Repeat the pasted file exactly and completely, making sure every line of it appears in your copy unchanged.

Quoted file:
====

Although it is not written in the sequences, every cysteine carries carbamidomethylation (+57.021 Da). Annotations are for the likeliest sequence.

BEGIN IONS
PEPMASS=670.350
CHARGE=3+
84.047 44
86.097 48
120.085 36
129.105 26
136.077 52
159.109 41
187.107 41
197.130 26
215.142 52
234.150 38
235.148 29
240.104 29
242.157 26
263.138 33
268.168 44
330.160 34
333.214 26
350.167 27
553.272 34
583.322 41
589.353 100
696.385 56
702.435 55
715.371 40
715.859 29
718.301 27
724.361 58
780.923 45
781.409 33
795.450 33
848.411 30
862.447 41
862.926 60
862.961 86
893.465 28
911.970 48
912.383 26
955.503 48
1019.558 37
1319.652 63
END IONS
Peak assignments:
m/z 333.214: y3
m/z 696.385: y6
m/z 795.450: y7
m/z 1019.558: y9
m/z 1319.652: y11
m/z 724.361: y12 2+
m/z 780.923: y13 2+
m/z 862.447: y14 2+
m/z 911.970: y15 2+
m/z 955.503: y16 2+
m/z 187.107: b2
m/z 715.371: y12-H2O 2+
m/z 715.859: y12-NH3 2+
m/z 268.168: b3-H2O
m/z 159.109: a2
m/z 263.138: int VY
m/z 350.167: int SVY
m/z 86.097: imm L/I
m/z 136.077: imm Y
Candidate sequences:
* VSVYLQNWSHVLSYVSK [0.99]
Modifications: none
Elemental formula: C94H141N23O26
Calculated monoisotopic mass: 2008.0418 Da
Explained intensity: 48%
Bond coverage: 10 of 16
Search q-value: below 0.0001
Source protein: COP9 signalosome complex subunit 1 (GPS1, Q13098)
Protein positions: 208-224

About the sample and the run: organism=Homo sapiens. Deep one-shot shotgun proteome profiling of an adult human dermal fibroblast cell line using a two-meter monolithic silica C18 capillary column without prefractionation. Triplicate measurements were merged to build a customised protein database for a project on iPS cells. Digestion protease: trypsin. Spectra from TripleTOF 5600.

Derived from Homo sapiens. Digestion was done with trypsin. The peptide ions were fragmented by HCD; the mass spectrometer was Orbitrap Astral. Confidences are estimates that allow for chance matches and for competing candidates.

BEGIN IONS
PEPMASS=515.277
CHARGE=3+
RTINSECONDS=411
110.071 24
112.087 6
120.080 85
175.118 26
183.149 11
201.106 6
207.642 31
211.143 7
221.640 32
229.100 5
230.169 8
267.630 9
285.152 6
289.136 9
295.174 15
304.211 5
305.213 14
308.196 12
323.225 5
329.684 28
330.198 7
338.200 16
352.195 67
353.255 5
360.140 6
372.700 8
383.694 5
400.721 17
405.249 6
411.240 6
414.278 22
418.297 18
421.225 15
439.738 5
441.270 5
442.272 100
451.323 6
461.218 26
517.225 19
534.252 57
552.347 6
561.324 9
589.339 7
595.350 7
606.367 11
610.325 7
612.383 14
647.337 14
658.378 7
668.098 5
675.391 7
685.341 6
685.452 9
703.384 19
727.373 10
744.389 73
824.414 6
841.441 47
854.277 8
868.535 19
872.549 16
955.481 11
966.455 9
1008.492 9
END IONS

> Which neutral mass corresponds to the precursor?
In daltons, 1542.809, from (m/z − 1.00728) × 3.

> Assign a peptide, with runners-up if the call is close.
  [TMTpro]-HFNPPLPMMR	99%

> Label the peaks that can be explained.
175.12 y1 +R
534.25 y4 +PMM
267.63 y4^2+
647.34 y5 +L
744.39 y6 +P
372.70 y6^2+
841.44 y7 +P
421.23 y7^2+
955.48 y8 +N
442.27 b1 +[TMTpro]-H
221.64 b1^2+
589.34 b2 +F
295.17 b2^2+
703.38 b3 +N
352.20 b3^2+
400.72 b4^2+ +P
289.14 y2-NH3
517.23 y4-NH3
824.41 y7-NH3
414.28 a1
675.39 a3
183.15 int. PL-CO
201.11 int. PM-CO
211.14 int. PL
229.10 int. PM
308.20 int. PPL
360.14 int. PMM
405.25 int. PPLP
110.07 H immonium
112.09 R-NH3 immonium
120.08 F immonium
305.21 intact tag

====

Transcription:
Although it is not written in the sequences, every cysteine carries carbamidomethylation (+57.021 Da). Annotations are for the likeliest sequence.

BEGIN IONS
PEPMASS=670.350
CHARGE=3+
84.047 44
86.097 48
120.085 36
129.105 26
136.077 52
159.109 41
187.107 41
197.130 26
215.142 52
234.150 38
235.148 29
240.104 29
242.157 26
263.138 33
268.168 44
330.160 34
333.214 26
350.167 27
553.272 34
583.322 41
589.353 100
696.385 56
702.435 55
715.371 40
715.859 29
718.301 27
724.361 58
780.923 45
781.409 33
795.450 33
848.411 30
862.447 41
862.926 60
862.961 86
893.465 28
911.970 48
912.383 26
955.503 48
1019.558 37
1319.652 63
END IONS
Peak assignments:
m/z 333.214: y3
m/z 696.385: y6
m/z 795.450: y7
m/z 1019.558: y9
m/z 1319.652: y11
m/z 724.361: y12 2+
m/z 780.923: y13 2+
m/z 862.447: y14 2+
m/z 911.970: y15 2+
m/z 955.503: y16 2+
m/z 187.107: b2
m/z 715.371: y12-H2O 2+
m/z 715.859: y12-NH3 2+
m/z 268.168: b3-H2O
m/z 159.109: a2
m/z 263.138: int VY
m/z 350.167: int SVY
m/z 86.097: imm L/I
m/z 136.077: imm Y
Candidate sequences:
* VSVYLQNWSHVLSYVSK [0.99]
Modifications: none
Elemental formula: C94H141N23O26
Calculated monoisotopic mass: 2008.0418 Da
Explained intensity: 48%
Bond coverage: 10 of 16
Search q-value: below 0.0001
Source protein: COP9 signalosome complex subunit 1 (GPS1, Q13098)
Protein positions: 208-224

About the sample and the run: organism=Homo sapiens. Deep one-shot shotgun proteome profiling of an adult human dermal fibroblast cell line using a two-meter monolithic silica C18 capillary column without prefractionation. Triplicate measurements were merged to build a customised protein database for a project on iPS cells. Digestion protease: trypsin. Spectra from TripleTOF 5600.

Derived from Homo sapiens. Digestion was done with trypsin. The peptide ions were fragmented by HCD; the mass spectrometer was Orbitrap Astral. Confidences are estimates that allow for chance matches and for competing candidates.

BEGIN IONS
PEPMASS=515.277
CHARGE=3+
RTINSECONDS=411
110.071 24
112.087 6
120.080 85
175.118 26
183.149 11
201.106 6
207.642 31
211.143 7
221.640 32
229.100 5
230.169 8
267.630 9
285.152 6
289.136 9
295.174 15
304.211 5
305.213 14
308.196 12
323.225 5
329.684 28
330.198 7
338.200 16
352.195 67
353.255 5
360.140 6
372.700 8
383.694 5
400.721 17
405.249 6
411.240 6
414.278 22
418.297 18
421.225 15
439.738 5
441.270 5
442.272 100
451.323 6
461.218 26
517.225 19
534.252 57
552.347 6
561.324 9
589.339 7
595.350 7
606.367 11
610.325 7
612.383 14
647.337 14
658.378 7
668.098 5
675.391 7
685.341 6
685.452 9
703.384 19
727.373 10
744.389 73
824.414 6
841.441 47
854.277 8
868.535 19
872.549 16
955.481 11
966.455 9
1008.492 9
END IONS

> Which neutral mass corresponds to the precursor?
In daltons, 1542.809, from (m/z − 1.00728) × 3.

> Assign a peptide, with runners-up if the call is close.
  [TMTpro]-HFNPPLPMMR	99%

> Label the peaks that can be explained.
175.12 y1 +R
534.25 y4 +PMM
267.63 y4^2+
647.34 y5 +L
744.39 y6 +P
372.70 y6^2+
841.44 y7 +P
421.23 y7^2+
955.48 y8 +N
442.27 b1 +[TMTpro]-H
221.64 b1^2+
589.34 b2 +F
295.17 b2^2+
703.38 b3 +N
352.20 b3^2+
400.72 b4^2+ +P
289.14 y2-NH3
517.23 y4-NH3
824.41 y7-NH3
414.28 a1
675.39 a3
183.15 int. PL-CO
201.11 int. PM-CO
211.14 int. PL
229.10 int. PM
308.20 int. PPL
360.14 int. PMM
405.25 int. PPLP
110.07 H immonium
112.09 R-NH3 immonium
120.08 F immonium
305.21 intact tag